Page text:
preparing the garden bed (2)


Now that the soil preparation is done it’s time to get sowing the vegetable bed. I have done my fair share of starting seeds indoors over the years but I’ve found the best success is to direct sow if you can. Sowing seeds is easy. Here is the methods I have used with great success.


tilled garden bed rows


I love my perfect little rows, but having a row just for one vegetable with space to walk in between is only great if you have the space. I have a 13′ x 13′ area dedicated to my veggie bed. I also grow in pots and have a separate herb bed that I grow strawberries, garlic, rhubarb, and beans in.

I plant double rows as you can see by my seed packets above. For instance, carrots and parsnips in the same row. Red and yellow onions, same row. I’m growing 3 lettuces this spring, they are all planted in a wide row. You get the idea.


plant markers


I’ve seen all the fancy plant labels on Pinterest, my labels are very simple.…a bunch of rocks and a black Sharpie marker. The fertilizer I use is Organique’s Tomato and Vegetable, completely organic, of course. As I sow the row, I sprinkle on the fertilizer. Once I’m done seeding the entire bed gets watered in.


marling a row


Bamboo stakes

are a staple in my garden shed.

They support plants, mix solutions, clear cob webs, etc. But another use is to use them to create a straight lined impression in your soil like the picture above. Many seeds are quite tiny, like carrot or lettuce. This indentation is plenty deep for them.

With my indentation already made, I tap the seeds out of the packet along the row and slightly cover with soil. It’s been my experience that you

don’t need to sow very deep

with most seeds. Contact with the earth and a light dusting of soil is usually sufficient to get them started. There is however a danger in sowing them too deeply as some seeds actually are triggered to germinate when they sense light from the sun.


sowing perfect rows


Err on the side of caution and go a little less deep. (This is a rule of thumb that applies to spring seeding only, bulbs such as tulips and daffodils would prefer to be at their deepest side of the scale to protect from winter freezes).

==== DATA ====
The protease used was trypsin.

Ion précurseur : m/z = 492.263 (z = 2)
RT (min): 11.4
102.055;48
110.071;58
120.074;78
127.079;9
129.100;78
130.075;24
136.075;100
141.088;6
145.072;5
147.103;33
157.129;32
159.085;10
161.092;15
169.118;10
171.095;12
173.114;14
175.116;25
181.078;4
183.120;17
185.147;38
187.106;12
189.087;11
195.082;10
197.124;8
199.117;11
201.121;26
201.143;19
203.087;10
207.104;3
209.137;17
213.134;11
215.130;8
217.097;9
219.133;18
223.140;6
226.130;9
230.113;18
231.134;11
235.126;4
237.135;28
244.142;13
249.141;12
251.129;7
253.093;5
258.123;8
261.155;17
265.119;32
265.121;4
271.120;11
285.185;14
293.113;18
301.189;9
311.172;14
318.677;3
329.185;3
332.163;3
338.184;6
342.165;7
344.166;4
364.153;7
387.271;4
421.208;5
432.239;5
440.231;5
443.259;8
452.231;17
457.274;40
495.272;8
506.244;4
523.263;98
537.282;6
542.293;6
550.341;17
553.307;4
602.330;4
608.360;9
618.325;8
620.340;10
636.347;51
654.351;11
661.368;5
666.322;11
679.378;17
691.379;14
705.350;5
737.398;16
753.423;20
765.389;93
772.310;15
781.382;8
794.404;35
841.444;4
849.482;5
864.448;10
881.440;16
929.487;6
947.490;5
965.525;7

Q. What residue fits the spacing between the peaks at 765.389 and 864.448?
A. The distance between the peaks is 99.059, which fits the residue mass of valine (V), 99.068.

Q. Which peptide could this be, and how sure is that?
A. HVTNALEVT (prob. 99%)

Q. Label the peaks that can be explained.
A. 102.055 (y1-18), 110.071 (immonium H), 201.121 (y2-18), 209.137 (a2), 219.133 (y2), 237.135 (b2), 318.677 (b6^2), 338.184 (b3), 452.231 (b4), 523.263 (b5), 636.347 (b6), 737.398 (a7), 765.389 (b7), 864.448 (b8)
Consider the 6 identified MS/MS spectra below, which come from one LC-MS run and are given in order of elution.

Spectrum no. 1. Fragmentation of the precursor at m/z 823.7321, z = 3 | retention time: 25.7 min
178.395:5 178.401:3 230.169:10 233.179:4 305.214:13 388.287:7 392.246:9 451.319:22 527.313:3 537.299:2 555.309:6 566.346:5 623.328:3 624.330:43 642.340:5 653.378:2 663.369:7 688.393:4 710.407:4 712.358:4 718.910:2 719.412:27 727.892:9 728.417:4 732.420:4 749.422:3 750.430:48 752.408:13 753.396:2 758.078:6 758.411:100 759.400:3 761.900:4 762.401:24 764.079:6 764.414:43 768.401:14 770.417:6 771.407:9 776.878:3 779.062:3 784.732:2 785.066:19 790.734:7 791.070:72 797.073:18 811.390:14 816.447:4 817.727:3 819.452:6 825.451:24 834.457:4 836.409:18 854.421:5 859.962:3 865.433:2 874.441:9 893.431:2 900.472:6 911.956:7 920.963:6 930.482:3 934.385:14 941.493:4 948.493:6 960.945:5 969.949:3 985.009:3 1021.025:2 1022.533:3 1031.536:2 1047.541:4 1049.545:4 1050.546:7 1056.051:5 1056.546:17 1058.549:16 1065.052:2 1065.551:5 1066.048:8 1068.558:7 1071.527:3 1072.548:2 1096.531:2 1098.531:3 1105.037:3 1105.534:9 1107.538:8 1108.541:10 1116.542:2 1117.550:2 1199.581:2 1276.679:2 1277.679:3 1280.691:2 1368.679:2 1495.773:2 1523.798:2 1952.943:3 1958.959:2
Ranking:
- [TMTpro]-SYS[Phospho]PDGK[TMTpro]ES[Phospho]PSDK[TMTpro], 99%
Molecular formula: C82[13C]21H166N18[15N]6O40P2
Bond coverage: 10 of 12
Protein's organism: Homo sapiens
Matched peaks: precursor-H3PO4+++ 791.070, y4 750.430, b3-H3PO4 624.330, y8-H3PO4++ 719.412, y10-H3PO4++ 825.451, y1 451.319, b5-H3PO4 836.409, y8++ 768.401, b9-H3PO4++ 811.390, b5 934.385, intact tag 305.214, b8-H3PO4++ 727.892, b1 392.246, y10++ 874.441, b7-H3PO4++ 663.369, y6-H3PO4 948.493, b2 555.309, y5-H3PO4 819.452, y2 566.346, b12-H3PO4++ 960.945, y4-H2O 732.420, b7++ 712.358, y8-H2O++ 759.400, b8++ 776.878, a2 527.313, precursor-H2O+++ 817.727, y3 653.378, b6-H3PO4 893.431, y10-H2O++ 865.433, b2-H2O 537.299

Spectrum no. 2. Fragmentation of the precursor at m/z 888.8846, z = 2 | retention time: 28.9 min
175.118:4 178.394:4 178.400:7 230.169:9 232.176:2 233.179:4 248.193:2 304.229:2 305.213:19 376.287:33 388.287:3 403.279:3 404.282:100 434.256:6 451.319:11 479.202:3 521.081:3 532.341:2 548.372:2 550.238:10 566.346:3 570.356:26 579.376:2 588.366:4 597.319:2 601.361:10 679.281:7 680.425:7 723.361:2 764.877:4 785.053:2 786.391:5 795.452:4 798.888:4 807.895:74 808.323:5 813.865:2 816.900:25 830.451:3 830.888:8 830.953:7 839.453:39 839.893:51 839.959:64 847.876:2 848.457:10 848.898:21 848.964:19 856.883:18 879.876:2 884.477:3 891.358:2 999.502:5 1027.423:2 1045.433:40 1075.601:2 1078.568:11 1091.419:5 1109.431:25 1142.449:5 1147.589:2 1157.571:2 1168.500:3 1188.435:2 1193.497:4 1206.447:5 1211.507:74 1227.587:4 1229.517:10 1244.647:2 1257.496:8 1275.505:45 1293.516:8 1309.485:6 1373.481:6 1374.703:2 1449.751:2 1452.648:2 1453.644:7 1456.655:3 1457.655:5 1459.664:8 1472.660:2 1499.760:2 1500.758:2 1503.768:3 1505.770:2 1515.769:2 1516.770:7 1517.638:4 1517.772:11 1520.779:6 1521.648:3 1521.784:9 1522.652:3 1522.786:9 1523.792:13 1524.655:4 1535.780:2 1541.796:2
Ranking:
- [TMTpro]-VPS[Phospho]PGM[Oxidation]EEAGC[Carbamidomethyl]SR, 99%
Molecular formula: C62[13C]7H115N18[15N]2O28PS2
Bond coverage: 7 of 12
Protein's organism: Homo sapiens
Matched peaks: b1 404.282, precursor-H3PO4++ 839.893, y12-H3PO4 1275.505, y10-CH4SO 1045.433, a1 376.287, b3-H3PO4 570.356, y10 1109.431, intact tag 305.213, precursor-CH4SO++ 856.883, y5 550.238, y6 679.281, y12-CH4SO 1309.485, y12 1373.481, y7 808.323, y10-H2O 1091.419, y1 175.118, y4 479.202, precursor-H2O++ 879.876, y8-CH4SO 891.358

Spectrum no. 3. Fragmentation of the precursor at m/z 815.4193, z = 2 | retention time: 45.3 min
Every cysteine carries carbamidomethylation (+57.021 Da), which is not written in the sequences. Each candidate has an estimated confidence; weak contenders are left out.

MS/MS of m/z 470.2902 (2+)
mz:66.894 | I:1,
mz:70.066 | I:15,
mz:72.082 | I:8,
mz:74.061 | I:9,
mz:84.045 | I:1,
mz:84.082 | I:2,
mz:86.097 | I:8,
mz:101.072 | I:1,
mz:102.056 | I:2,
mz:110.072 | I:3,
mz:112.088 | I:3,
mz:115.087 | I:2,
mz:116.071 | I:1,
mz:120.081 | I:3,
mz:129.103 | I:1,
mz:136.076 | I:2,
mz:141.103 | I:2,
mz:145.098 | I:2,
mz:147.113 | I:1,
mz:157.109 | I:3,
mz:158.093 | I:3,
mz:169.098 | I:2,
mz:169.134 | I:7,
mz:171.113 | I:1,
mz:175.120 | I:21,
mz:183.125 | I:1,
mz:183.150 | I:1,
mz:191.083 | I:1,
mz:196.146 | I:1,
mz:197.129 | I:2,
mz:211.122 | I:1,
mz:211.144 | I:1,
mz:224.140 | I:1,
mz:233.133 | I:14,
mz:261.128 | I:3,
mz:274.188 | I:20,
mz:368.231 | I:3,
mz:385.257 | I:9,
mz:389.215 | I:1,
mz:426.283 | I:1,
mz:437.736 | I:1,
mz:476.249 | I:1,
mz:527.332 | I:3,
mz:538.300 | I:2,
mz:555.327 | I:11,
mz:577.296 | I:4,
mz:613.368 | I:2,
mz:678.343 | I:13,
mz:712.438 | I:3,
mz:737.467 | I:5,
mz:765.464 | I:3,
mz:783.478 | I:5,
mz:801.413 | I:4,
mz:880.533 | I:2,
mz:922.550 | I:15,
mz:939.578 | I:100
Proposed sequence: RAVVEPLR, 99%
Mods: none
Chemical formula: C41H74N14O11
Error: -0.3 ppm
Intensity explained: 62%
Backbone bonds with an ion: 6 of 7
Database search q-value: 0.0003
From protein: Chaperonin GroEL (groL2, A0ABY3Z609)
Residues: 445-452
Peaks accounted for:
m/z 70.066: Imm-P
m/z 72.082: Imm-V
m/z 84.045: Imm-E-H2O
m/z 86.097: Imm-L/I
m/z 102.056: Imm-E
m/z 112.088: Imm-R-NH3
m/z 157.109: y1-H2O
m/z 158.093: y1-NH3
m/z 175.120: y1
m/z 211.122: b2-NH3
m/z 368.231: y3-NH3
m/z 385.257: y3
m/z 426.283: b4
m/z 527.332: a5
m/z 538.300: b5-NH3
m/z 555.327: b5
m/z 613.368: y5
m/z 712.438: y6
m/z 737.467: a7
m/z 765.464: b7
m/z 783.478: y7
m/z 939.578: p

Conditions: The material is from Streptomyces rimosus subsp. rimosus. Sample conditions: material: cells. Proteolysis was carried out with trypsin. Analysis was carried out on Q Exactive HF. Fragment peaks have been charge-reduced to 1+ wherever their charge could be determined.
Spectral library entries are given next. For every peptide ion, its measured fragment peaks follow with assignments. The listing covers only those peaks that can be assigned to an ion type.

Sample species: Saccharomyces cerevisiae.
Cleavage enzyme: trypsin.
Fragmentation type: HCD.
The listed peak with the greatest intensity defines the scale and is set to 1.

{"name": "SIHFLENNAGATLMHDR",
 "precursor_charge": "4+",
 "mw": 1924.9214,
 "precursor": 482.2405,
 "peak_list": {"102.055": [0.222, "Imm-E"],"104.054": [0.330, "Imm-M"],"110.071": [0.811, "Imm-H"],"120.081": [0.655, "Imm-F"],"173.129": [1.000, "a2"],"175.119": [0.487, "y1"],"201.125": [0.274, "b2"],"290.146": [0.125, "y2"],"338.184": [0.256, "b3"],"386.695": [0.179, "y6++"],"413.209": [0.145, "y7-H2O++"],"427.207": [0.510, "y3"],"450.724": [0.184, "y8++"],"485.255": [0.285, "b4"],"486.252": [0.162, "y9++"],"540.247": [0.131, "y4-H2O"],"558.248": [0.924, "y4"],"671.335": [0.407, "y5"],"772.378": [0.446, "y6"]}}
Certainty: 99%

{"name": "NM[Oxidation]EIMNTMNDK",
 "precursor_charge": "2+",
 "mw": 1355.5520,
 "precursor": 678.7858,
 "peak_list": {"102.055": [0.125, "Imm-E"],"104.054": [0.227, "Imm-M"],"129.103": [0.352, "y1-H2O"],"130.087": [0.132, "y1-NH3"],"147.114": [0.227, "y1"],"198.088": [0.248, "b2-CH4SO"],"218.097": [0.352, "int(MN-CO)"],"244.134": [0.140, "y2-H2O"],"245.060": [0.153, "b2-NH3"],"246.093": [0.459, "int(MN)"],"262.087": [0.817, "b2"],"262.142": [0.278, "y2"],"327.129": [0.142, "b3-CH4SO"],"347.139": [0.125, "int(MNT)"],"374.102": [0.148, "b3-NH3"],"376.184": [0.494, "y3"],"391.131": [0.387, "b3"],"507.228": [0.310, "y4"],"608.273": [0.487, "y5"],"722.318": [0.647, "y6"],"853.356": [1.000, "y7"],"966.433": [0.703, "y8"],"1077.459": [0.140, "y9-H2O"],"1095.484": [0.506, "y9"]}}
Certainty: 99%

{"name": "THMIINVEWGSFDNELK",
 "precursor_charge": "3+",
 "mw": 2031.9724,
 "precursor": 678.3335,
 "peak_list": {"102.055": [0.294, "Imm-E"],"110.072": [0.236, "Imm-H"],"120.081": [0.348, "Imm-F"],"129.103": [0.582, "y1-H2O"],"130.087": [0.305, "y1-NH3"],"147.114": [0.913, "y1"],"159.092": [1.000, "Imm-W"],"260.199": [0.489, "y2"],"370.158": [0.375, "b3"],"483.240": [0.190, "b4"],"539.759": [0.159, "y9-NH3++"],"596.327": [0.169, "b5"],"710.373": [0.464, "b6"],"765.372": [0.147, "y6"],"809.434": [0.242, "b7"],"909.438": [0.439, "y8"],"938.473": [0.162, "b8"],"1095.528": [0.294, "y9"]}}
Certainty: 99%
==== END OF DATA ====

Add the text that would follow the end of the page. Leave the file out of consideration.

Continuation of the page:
Once your rows are seeded, mark them so you won’t forget what’s coming up. Use a fancy marker if you wish, but these simple rocks will last for about as long as I need them to until the veggie’s can identify themselves.

At the back of the bed I will be using my easiest potato growing method ever!

potato bin


The pots below have been planted up with Zucchini’s and Cucumbers against a nice hot wall. I chose varieties that hold themselves tall and compact to help save on space.


vegetable container growing


Just wanted to quickly show those seedlings I featured in my Thyme to Sow post where we used peat pellets. Looking good aren’t they! These have since graduated to a peat pot and will eventually be moved into a final pot on my patio.




I also tried the method I saw on pinterest using an egg carton. The results? Well, I’m not a fan and will not try it again. The carton is very mushy and hard to handle now that it’s starting to break down. In addition, it’s showing signs of molding which isn’t good either. So, for all you would be egg carton seeder’s out there, save yourself the hassle and buy the peat pellets.


egg carton seed starter


The next step in my garden preparations is the annual planting and hanging baskets. Be sure to visit to see how I make these and what color scheme I’m choosing this year.

Happy Planting!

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